Back on September 9, President Joe Biden announced a panoply of COVID vaccine mandates, citing that he was tired of waiting on the unvaccinated to do their part: “My message to unvaccinated Americans is this: What more is there to wait for? … We’ve been patient, but our patience is wearing thin.”
So it is with great irony that the Occupational Health and Safety Administration finally released its COVID-19 Vaccination and Testing Emergency Temporary Standard (ETS) last week, a full 56 days after Biden’s announcement. Writing for The Dispatch on Sept. 24, I addressed the problem with the timing and legal delays in mandating COVID vaccination through an OSHA ETS: “Even if it survives all legal challenges, implementation of the employer mandate may be delayed until long after it’s needed.”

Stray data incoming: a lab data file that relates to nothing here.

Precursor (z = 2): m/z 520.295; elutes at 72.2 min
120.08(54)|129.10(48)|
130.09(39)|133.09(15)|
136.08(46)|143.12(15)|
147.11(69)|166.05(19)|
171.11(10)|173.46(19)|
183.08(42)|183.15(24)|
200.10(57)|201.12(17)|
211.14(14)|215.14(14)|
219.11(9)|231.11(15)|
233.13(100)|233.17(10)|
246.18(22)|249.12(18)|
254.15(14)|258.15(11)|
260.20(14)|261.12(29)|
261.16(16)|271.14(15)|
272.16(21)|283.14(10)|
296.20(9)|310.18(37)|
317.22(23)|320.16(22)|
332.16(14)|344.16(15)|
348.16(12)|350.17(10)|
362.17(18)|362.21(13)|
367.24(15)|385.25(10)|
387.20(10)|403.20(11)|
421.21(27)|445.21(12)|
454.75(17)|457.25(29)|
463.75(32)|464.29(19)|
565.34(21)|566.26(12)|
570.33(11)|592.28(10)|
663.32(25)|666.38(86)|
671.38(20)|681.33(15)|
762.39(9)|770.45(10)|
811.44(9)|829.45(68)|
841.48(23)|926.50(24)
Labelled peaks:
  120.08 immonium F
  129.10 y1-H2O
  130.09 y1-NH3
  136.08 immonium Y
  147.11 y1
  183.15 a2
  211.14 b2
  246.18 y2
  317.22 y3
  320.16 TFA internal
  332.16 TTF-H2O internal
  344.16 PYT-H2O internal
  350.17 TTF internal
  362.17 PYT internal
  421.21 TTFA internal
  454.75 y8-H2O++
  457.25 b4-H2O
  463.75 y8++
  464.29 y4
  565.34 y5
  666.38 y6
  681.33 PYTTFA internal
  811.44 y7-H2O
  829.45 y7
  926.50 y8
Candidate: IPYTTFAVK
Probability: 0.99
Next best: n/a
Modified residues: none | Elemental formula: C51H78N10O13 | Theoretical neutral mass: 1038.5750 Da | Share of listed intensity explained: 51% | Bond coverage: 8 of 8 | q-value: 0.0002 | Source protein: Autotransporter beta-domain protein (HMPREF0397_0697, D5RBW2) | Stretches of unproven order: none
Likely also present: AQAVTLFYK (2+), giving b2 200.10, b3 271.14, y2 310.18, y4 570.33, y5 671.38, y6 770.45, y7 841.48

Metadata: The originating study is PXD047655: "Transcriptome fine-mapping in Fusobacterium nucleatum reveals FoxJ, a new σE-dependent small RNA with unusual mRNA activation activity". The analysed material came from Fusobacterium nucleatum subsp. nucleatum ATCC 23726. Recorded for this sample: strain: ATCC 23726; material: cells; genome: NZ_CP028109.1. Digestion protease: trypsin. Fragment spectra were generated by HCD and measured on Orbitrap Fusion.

There are many valid legal arguments against a sweeping mandate, even when such a mandate allows employers and employees to opt instead for weekly COVID testing. These include whether the federal government has the authority to issue such a mandate, whether COVID in the workplace rises to the level of “grave danger” required to issue an ETS, and the validity of OSHA’s 100-employee cutoff to which the ETS applies.
But from a practical standpoint, a vaccine mandate was going to be effective only if it could be issued quickly enough to address the Delta surge.